Explain the difference in effects between a 1st person and 3rd person narrator.
(Please exemplify these points of view with the stories "The Chrysanthemums" by John Steinbeck, "I Stand Here Ironing" by Tillie Olsen, and "The Cask of Amontillado" by Edgar Allan Poe)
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Your question has to do with the issue of point of view. This means the vantage point from which a writer tells a story. This has a very powerful impact on a story and how we read it. The traditional point of view that is adopted is third person, which means that the story is narrated by an observer who can see what is going on in the action of the story. The storyteller is, on the whole, outside the story's action and is looking in, like someone looking into a fish tank and describing what he sees, except that this someone has the power to see the action from all angles and see what the fish are thinking.
At the opposite extreme from the third person point of view is the first person point of view. In these stories, an "I" narrates what is happening to us. This narrator also participates in the action, usually as the main character. The first person point of view presents only what the narrator, the "I", can see or feel. To use the analogy above, the first person point of view would be like a fish in the fish tank telling the story from his perspective.
Of course, with the first person point of view, the narrator might be reliable or unreliable - and great works of literature have been written using the unreliable narrator, such as "The Cask of Amontillado".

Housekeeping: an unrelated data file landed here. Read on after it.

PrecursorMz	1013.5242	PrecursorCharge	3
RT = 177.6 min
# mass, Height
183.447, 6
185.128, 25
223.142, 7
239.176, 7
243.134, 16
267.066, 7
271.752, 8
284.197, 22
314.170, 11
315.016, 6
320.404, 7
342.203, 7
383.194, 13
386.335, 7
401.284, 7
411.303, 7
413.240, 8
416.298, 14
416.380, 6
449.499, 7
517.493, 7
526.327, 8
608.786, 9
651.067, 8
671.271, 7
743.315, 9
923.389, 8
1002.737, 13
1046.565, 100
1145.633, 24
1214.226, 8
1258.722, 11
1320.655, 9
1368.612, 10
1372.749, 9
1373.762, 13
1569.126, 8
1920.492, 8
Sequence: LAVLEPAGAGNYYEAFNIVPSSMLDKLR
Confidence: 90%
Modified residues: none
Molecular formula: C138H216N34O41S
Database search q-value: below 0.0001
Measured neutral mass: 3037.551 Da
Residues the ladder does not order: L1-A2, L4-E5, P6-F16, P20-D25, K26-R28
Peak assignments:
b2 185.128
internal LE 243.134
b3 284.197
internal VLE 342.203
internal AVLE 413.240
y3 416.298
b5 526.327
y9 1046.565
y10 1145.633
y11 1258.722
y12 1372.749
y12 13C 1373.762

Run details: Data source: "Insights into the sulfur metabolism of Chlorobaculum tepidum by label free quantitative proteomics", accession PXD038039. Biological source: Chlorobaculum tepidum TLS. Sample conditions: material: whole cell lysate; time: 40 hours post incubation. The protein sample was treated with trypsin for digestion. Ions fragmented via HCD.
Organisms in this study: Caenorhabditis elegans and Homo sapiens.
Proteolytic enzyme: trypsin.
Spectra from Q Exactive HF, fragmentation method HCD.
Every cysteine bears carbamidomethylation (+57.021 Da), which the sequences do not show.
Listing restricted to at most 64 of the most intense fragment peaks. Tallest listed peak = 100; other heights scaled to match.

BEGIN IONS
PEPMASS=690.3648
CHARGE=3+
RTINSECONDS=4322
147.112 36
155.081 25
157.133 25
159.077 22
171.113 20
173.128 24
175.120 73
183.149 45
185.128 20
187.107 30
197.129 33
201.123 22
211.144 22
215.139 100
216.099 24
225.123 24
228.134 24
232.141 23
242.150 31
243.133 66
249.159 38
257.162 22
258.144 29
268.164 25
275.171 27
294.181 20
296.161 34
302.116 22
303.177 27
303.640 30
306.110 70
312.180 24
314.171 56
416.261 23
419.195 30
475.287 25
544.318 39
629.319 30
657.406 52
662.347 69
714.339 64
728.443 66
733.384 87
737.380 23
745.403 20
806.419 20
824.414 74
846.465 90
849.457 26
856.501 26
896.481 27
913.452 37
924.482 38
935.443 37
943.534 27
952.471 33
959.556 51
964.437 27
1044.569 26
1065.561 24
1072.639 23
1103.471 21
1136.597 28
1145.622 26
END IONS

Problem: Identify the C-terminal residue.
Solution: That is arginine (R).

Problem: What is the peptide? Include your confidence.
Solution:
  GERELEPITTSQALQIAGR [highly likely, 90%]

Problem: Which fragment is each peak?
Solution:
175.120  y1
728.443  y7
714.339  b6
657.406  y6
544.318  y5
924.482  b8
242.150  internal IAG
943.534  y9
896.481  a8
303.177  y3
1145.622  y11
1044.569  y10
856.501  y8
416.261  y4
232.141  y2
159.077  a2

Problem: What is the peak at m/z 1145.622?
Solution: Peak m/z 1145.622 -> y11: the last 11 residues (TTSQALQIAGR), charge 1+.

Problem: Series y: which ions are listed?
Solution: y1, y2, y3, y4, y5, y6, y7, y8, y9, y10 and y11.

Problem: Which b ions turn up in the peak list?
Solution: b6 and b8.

The perspective, or vantage point, from which a story is told, point of view has a significant effect upon the narrative. If a character within the story tells the story, then the reader views that narrative from the subjective view of the character. This point of view know as first person narrator can be anywhere from fairly realistic to very unreliable. In Poe's "The Cask of Amontillado," for instance, the reader learns of Fortunato only from the the avenging Montesor who controls the narrative, relating the story with no diversion, no explanation, and little emotion. And, with such a narrator, the elements of mystery and horror are intensified while Poe allows the reader no interpretation of his narrative, deciding what to reveal and what to hide. While a third person narrator would have been better able to have presented a more balanced story since he/she could not perceive what goes on in the minds of the characters, the gothic effects of Poe's story would have been minimalized.
In Tillie Olsen's story that employs the first person narrator, the narrative assumes the stream-of-consciousness motif. With this mode of first person,"I Stand Here Ironing" becomes much more the narrator's story than it is the daughter's, although the school official has come to talk about the daughter. Interestingly, this internal monologue of the mother allows the narrative to vacillate in time as she examines her conscience and assesses both her actions as a mother and the behavior of her daughter. As in Poe's story, the focus is predominantly upon the narrative and other characters feelings and thoughts are in the shadows of those of the narrator.